Email updates

Keep up to date with the latest news and content from Diagnostic Pathology and BioMed Central.

This article is part of the supplement: Proceedings of the 10th European Congress on Telepathology and 4th International Congress on Virtual Microscopy

Open Access Open Badges Proceedings

Breast cancer evaluation by fluorescent dot detection using combined mathematical morphology and multifractal techniques

Branimir Reljin1*, Milorad Paskas1, Irini Reljin1 and Korski Konstanty2

Author Affiliations

1 Digital Image Processing, Telemedicine and Multimedia Lab, Faculty of Electrical Engineering, University of Belgrade, Belgrade, Serbia

2 Molecular Biology Lab, Department of Pathology, Wielkoposka Cancer Center, Poznan, Poland

For all author emails, please log on.

Diagnostic Pathology 2011, 6(Suppl 1):S21  doi:10.1186/1746-1596-6-S1-S21

Published: 30 March 2011



Fluorescence in situ hybridization (FISH) is very accurate method for measuring HER2 gene copies, as a sign of potential breast cancer. This method requires small tissue samples, and has a high sensitivity to detect abnormalities from a histological section. By using multiple colors, this method allows the detection of multiple targets simultaneously. The target parts in the cells become visible as colored dots. The HER-2 probes are visible as orange stained spots under a fluorescent microscope while probes for centromere 17 (CEP-17), the chromosome on which the gene HER-2/neu is located, are visible as green spots.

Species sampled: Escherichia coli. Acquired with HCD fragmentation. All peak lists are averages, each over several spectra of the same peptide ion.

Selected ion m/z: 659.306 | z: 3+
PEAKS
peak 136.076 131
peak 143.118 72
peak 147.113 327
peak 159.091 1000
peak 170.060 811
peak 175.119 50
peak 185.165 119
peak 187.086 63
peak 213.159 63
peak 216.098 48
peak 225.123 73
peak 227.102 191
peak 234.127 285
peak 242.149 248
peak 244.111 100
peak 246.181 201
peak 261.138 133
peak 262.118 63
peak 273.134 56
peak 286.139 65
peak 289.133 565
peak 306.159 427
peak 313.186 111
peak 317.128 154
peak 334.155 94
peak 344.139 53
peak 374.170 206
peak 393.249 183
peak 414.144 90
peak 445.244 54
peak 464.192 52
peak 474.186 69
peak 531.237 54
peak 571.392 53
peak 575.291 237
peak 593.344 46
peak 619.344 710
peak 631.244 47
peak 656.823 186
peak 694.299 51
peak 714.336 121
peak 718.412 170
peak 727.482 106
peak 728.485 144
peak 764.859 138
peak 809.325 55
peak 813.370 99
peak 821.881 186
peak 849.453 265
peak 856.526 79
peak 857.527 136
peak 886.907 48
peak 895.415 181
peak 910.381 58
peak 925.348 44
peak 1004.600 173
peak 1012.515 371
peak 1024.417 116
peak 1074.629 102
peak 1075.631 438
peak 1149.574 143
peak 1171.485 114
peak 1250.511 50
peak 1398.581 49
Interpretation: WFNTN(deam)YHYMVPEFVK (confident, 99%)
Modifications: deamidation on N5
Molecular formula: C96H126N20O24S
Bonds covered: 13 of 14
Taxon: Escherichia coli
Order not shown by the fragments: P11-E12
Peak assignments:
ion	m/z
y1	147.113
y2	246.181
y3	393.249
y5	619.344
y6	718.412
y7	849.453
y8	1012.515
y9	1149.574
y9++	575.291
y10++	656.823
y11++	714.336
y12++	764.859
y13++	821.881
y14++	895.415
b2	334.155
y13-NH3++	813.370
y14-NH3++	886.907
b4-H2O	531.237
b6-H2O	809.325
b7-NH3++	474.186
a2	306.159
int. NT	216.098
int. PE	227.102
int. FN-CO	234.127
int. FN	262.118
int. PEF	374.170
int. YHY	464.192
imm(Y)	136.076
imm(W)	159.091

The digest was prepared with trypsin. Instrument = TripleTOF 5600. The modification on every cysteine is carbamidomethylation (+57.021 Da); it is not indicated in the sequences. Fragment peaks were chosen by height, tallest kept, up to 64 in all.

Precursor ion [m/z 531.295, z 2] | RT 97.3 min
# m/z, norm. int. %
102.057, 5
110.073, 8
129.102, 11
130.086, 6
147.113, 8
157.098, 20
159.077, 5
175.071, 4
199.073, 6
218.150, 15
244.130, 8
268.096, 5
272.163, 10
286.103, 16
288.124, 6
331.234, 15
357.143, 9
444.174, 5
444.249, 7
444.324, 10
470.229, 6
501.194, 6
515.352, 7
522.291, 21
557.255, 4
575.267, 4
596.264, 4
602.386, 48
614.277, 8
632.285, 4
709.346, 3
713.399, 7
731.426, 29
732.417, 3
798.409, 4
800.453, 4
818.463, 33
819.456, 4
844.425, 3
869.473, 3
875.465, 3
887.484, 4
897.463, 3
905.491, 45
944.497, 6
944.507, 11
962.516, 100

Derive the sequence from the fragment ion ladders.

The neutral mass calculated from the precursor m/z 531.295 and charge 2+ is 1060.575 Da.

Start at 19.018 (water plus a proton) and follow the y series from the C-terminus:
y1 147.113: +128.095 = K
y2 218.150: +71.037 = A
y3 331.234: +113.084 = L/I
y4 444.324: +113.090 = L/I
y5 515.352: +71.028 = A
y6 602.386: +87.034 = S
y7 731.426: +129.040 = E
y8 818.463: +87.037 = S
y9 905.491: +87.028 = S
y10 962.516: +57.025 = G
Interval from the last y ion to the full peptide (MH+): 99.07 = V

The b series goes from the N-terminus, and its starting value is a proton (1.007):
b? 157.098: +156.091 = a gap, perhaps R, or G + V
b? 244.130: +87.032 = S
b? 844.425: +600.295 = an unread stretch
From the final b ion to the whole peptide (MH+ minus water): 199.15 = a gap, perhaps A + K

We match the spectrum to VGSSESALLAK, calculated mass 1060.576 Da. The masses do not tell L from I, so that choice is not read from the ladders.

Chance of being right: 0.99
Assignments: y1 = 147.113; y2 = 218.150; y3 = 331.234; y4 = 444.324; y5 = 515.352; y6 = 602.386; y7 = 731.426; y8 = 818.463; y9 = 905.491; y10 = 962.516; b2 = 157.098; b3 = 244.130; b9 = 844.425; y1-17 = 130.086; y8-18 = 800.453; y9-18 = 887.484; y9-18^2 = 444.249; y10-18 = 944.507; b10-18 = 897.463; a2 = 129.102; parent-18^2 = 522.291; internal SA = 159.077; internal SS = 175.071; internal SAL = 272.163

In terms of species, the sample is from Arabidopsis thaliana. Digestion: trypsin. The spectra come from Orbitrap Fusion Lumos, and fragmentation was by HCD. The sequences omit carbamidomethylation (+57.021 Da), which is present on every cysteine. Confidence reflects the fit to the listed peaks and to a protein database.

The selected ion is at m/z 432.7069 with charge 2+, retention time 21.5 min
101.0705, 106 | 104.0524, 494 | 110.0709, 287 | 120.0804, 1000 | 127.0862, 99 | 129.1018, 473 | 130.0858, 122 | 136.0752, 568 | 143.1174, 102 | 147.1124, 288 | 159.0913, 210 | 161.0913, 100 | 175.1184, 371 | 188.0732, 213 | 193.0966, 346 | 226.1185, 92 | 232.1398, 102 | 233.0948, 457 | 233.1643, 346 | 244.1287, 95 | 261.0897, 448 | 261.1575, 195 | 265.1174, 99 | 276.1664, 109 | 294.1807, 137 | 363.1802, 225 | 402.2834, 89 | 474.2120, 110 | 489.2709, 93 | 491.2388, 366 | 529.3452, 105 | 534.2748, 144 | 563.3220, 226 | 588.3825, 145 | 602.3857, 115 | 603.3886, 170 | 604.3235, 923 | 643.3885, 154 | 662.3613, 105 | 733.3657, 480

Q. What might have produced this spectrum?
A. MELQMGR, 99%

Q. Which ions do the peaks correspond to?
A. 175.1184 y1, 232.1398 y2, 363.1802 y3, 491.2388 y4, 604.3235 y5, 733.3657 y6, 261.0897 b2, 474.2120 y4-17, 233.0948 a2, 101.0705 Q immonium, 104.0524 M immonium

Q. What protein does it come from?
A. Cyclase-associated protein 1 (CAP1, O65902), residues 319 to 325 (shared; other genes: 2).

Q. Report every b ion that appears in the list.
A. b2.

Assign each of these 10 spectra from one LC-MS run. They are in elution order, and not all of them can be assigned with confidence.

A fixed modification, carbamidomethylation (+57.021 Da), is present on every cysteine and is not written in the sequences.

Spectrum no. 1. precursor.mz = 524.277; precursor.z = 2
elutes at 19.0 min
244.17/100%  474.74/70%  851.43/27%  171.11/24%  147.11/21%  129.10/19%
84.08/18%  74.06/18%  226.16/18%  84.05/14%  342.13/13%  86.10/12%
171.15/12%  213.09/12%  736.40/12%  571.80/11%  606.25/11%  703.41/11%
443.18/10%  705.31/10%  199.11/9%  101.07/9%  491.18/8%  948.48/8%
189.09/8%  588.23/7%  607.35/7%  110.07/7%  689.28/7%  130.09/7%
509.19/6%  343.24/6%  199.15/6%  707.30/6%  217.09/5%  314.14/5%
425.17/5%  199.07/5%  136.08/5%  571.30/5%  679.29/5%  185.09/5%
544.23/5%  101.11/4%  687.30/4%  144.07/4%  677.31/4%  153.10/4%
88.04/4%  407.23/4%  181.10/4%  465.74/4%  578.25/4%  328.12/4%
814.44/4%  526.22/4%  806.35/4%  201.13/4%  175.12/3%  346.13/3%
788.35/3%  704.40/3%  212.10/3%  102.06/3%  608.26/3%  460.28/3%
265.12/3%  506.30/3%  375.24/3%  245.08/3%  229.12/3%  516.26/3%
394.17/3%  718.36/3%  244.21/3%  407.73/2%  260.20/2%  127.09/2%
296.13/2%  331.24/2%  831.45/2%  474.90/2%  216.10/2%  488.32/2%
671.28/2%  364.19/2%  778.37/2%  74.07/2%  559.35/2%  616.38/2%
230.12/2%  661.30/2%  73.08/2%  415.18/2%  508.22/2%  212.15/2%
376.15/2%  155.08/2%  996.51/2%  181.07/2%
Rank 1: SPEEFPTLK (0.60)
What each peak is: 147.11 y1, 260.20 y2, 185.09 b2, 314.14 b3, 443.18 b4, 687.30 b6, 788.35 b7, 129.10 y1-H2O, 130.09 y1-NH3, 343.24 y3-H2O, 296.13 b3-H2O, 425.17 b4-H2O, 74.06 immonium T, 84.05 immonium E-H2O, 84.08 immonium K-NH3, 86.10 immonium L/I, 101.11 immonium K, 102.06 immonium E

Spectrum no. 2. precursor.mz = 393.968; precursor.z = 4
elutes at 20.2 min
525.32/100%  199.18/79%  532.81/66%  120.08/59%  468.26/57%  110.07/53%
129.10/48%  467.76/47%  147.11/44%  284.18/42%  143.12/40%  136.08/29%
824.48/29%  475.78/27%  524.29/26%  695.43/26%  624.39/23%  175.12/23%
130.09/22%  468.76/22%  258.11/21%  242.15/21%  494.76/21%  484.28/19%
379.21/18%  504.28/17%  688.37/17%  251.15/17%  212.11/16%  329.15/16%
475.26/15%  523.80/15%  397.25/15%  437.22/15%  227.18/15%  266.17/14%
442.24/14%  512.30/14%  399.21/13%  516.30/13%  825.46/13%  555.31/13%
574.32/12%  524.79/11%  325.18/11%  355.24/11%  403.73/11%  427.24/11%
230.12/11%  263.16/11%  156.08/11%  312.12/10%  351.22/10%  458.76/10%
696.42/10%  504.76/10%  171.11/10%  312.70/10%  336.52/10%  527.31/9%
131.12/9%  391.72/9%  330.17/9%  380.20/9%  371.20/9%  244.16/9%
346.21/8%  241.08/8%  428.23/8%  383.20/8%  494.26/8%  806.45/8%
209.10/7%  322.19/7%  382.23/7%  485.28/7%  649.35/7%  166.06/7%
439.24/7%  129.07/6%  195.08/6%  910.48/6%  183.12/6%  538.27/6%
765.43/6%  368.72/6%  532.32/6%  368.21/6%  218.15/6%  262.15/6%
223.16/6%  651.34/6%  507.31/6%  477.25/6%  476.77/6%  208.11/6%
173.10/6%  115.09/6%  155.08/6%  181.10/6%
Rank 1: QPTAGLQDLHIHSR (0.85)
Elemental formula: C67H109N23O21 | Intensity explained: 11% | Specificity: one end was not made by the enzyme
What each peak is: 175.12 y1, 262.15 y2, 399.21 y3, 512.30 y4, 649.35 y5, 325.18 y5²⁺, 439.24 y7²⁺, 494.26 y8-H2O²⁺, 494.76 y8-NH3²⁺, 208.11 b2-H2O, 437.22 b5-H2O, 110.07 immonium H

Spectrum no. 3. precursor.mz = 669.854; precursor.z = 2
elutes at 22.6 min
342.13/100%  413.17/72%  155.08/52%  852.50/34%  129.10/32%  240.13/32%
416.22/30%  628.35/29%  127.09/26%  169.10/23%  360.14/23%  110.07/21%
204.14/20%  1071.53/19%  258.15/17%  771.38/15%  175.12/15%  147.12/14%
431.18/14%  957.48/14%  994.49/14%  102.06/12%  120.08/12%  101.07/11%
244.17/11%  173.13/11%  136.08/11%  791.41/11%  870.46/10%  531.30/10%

The conventional analysis involves the scoring of the ratio of HER-2/neu over CEP 17 dots within each cell nucleus and then averaging the scores for a number of 60 cells. A ratio of 2.0 of HER-2/neu to CEP 17 copy number denotes amplification. Several methods have been proposed for the detection and automated evaluation (dot counting) of FISH signals. In this paper the combined method based on the mathematical morphology (MM) and inverse multifractal (IMF) analysis is suggested. Similar method was applied recently in detection of microcalcifications in digital mammograms, and was very successful.


The combined MM using top-hat and bottom-hat filters, and the IMF method was applied to FISH images from Molecular Biology Lab, Department of Pathology, Wielkoposka Cancer Center, Poznan. Initial results indicate that this method can be applied to FISH images for the evaluation of HER2/neu status.


Mathematical morphology and multifractal approach are used for colored dot detection and counting in FISH images. Initial results derived on clinical cases are promising. Note that the overlapping of colored dots, particularly red/orange dots, needs additional improvements in post-processing.